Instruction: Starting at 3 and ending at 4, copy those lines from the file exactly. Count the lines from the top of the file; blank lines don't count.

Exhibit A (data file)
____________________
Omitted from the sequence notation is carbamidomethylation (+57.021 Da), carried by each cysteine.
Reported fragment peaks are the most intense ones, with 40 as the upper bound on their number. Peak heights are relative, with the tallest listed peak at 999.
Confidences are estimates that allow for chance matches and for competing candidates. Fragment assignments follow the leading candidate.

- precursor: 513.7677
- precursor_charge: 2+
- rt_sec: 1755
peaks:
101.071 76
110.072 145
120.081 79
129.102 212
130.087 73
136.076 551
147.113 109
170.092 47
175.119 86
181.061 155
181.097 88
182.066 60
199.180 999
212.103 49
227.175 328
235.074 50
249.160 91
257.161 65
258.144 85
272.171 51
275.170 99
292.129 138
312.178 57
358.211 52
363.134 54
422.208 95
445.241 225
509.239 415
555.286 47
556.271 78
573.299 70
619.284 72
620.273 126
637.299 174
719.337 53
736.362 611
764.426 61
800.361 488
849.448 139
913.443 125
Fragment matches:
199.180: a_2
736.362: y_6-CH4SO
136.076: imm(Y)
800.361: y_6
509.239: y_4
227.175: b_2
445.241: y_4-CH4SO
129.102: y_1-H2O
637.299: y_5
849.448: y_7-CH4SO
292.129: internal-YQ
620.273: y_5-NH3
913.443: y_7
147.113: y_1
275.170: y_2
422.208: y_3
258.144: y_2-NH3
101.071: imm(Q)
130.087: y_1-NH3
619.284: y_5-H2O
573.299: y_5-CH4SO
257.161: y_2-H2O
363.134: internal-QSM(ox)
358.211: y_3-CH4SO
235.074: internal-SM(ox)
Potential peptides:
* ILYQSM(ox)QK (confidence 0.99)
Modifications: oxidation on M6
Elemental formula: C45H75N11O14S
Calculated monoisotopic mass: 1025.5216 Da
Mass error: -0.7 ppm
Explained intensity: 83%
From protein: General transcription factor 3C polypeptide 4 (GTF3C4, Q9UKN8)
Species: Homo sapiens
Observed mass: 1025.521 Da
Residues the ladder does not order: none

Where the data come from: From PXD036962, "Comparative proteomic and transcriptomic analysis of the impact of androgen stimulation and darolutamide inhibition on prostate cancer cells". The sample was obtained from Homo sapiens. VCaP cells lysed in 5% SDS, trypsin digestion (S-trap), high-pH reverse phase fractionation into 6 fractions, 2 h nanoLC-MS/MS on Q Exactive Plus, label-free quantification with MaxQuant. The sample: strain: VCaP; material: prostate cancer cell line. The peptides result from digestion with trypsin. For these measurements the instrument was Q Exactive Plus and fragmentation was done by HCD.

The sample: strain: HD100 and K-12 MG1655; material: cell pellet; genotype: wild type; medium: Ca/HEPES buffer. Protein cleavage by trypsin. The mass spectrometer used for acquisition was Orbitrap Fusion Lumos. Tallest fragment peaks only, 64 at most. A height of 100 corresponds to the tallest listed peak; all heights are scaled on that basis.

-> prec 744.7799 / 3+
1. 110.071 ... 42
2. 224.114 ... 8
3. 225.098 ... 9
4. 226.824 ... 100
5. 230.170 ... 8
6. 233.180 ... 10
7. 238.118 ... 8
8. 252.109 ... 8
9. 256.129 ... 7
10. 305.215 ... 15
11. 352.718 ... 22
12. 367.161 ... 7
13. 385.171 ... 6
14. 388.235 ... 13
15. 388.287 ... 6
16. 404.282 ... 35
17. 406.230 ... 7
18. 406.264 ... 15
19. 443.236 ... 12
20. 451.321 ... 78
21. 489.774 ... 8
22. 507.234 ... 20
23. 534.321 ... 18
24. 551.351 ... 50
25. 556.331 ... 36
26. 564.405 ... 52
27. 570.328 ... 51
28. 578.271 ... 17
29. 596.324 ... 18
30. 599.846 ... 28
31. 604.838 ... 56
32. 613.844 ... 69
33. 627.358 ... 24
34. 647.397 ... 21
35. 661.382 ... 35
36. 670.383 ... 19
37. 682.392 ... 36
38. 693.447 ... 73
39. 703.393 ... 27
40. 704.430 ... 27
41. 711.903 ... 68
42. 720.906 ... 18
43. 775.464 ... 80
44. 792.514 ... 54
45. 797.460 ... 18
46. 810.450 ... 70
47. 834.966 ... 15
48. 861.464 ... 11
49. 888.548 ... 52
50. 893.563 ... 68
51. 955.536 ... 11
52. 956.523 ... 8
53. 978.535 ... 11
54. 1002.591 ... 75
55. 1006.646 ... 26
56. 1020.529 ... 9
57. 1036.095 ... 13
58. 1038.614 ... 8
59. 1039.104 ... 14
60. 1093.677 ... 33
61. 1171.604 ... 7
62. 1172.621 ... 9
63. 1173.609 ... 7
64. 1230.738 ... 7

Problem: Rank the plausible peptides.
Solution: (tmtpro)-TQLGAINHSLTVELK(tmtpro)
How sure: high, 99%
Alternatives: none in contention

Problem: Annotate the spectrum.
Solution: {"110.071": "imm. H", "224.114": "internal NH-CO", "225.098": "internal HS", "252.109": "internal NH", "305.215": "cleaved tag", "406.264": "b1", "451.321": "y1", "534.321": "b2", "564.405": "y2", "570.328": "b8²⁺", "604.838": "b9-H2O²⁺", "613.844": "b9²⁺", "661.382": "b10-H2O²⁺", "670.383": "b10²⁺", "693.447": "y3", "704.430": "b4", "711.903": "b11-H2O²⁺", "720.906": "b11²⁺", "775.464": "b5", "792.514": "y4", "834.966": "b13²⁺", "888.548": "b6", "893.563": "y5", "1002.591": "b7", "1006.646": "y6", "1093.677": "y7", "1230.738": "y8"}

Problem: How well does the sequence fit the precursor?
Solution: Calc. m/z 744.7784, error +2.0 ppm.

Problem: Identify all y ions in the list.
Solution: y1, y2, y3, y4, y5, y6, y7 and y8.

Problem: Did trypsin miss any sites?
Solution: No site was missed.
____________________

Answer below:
Confidences are estimates that allow for chance matches and for competing candidates. Fragment assignments follow the leading candidate.

- precursor: 513.7677